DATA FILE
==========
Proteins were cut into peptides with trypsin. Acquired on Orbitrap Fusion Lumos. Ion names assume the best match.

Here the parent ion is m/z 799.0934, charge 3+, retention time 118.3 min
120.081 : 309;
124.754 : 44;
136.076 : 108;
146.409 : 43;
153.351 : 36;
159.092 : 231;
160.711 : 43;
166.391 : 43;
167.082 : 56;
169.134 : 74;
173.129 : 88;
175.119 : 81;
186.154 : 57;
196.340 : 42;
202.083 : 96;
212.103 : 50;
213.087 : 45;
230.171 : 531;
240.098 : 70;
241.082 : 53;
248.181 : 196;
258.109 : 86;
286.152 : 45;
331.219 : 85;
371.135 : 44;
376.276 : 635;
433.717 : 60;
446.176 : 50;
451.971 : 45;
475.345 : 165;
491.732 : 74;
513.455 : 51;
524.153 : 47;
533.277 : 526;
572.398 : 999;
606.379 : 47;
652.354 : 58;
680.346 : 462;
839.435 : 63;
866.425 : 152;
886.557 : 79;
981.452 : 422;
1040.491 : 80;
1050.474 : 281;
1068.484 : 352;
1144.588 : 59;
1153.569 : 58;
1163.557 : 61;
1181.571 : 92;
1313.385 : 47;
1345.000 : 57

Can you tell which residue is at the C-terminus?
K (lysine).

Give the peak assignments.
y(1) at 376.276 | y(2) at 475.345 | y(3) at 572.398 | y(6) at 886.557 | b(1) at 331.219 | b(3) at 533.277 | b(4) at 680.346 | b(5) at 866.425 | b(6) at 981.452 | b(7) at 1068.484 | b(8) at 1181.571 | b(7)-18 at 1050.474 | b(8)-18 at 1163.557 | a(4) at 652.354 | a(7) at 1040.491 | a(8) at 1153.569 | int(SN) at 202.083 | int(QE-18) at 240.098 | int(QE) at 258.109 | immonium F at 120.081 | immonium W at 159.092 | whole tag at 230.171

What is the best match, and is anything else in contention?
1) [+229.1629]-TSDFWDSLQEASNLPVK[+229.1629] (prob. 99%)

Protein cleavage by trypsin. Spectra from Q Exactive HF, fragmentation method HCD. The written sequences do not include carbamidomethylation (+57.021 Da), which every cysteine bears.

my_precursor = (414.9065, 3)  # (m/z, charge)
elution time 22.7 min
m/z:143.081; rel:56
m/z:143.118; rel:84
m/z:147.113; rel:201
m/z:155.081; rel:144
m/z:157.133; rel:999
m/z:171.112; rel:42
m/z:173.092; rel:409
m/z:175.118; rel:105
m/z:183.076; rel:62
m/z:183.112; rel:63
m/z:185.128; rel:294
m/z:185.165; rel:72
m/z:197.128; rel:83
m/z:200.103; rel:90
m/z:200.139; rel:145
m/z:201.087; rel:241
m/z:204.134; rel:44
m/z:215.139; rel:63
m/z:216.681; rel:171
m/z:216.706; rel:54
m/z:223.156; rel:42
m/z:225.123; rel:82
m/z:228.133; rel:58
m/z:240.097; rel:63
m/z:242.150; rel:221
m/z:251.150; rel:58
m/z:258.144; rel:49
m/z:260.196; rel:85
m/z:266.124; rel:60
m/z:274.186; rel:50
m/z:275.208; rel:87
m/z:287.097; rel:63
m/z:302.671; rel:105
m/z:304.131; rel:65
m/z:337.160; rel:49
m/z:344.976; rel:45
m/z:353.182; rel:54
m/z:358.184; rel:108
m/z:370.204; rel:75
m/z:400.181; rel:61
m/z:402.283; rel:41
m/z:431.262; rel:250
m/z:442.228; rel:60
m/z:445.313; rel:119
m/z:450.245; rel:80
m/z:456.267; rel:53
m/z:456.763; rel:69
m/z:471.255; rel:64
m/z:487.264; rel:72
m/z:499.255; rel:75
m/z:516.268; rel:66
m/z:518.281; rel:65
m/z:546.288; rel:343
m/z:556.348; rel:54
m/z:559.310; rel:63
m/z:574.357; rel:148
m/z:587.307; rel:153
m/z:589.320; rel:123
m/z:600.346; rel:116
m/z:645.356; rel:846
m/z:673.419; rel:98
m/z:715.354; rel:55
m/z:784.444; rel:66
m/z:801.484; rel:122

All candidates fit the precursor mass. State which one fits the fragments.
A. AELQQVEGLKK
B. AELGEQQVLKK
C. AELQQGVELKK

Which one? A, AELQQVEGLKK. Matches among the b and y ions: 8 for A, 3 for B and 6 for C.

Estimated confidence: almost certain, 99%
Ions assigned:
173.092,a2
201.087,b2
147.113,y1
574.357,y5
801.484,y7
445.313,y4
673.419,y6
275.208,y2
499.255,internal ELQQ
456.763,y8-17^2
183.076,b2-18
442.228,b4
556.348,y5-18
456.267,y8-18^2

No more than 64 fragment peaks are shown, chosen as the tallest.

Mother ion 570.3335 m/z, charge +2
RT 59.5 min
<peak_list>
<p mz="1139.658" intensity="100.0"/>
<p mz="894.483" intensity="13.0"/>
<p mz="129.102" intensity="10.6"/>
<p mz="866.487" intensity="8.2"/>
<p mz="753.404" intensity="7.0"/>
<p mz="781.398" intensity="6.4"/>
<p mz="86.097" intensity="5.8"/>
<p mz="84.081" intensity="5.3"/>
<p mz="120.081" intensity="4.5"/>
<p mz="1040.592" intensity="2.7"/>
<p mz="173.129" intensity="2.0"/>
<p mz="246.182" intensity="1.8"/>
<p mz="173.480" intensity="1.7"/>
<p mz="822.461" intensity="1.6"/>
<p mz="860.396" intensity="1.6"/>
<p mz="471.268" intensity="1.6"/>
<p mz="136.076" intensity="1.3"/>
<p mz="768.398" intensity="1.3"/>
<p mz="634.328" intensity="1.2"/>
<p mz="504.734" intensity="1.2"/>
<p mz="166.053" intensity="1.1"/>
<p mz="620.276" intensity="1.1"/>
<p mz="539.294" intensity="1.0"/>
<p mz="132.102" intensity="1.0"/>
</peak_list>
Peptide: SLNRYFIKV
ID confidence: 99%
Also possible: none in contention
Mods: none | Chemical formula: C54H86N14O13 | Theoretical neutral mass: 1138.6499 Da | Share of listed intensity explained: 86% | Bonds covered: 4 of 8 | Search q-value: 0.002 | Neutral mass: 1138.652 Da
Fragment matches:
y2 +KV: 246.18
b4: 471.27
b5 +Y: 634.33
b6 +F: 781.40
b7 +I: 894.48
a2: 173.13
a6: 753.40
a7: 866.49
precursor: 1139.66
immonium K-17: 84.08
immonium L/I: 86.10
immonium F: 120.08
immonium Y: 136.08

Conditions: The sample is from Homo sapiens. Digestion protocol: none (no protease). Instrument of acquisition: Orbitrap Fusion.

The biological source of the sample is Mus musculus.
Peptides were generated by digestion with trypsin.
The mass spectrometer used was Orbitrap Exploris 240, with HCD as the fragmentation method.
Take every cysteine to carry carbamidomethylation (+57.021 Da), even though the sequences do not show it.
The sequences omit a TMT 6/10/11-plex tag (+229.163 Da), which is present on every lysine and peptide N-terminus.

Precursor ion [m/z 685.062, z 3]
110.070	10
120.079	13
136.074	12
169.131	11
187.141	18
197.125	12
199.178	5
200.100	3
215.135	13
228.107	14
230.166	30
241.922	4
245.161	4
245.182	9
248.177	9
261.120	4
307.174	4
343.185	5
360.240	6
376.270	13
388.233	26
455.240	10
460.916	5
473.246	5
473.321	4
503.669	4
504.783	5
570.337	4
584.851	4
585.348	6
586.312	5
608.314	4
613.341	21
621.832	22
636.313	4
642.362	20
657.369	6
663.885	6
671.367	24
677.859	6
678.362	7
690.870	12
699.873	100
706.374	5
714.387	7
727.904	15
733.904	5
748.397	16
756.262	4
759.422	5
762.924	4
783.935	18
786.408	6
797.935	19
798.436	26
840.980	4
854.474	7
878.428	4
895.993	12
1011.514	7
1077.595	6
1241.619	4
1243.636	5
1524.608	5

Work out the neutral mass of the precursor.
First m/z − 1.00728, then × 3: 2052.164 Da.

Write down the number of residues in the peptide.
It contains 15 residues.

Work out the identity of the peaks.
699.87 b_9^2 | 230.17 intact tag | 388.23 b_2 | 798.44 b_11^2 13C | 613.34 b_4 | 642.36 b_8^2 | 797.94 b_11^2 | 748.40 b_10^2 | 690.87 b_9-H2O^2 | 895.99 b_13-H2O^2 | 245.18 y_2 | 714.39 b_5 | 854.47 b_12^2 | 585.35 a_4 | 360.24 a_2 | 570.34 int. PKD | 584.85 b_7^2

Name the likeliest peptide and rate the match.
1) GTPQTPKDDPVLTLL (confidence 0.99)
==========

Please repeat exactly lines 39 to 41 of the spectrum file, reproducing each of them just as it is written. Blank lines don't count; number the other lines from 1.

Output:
652.354 : 58;
680.346 : 462;
839.435 : 63;